Unfortunate injury of the decade

Here’s a story published 150 years ago in the British Medical Journal which made me wince on at least four separate occasions. At a seminar at the Liverpool Medical Institution in January 1863, the cases presented for discussion included the following: Dr. Nottingham brought forward a case of extraordinary wound of the penis. He said … Continue reading Unfortunate injury of the decade

Impaled on a stake

How about this for a lucky escape?  It’s the sort of grisly farm accident which might be featured in a medical documentary like 24 Hours in A&E, with one significant difference. Anybody unlucky enough to be impaled by a stake today could expect major surgery and a lengthy hospital stay – but this patient made … Continue reading Impaled on a stake

A beetle in the bladder

Insects and spiders colonising the human body were a regular feature of medical journal articles in the 19th century.  For instance, there’s the woman with spiders in her eyes, and the remarkable case of the boy who appeared to have a millipede colony in his stomach. This report involving a beetle appeared in the American Journal … Continue reading A beetle in the bladder

There was an old woman who swallowed a fork…

In 1868 the Medical and Surgical Reporter contained a report of an unusual case received from the physicians of the insane asylum at Zutphen, a town in the Netherlands. The patient was a woman 64 years old, affected with lypemania… Lypemania is an archaic term, meaning an excessive fondness for melancholy. Today a patient suffering … Continue reading There was an old woman who swallowed a fork…

Somewhat silly in his manner

Fans of nominative determination – the idea that a person’s name can have a bearing on their choice of career – may enjoy this little tale from the Virginia Medical Journal, reported in 1857.  It concerns a urologist from Guy’s Hospital, one Mr Cock.  Stop giggling at the back: Mr. Cock, at Guy’s, has recently … Continue reading Somewhat silly in his manner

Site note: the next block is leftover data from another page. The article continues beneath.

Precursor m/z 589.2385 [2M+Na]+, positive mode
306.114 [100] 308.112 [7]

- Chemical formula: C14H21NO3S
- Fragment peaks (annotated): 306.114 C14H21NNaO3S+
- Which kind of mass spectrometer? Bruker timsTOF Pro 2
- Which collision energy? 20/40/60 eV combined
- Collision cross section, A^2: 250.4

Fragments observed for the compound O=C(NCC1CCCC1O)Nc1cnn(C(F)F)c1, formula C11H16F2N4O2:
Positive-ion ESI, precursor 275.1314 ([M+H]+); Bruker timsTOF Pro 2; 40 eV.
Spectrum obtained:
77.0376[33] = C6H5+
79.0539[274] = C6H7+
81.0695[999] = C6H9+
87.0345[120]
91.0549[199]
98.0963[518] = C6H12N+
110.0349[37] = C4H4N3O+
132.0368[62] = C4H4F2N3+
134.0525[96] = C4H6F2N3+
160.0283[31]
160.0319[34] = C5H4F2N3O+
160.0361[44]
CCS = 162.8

Trouble at t’mill

Last week I revealed the dangers of working in the mirror manufacturing trade in 19th-century Bohemia.  Here’s another tale of occupational peril, published in The Western Journal of the Medical and Physical Sciences in 1833. Mr. J., about twelve weeks since, while standing near the end of the arbor of a heavy grindstone revolving rapidly … Continue reading Trouble at t’mill

Glass half-empty

The remarkable headline above graced the pages of the American Journal of the Medical Sciences in April 1849.  In case you’re wondering, the two injuries are not related: the author just thought he’d put his two most spectacular cases in the same article. Dr W.S.W Ruschenberger, surgeon to the US Navy, writes: While recently on … Continue reading Glass half-empty

Aleing all day, and oiling all night

Those who think that morbid obesity is a uniquely modern phenomenon should read William Wadd’s ‘Comments on Corpulency’, published over several issues of the London Medical Gazette in 1828.  In a long essay he considered dozens of cases he had encountered, many of whom would be today under the care of a bariatric surgeon.  Here’s … Continue reading Aleing all day, and oiling all night

Almost to the ground

An article from an 1831 edition of the London Medical Gazette begins unpromisingly:  Enlargement of the testes, scrotal tumors, and hydrocele, are common diseases to which the inhabitants of Tahiti, and other islands in the Southern Pacific, are subject; nor are they confined to the natives alone, as Europeans, after a long residence, are equally liable to … Continue reading Almost to the ground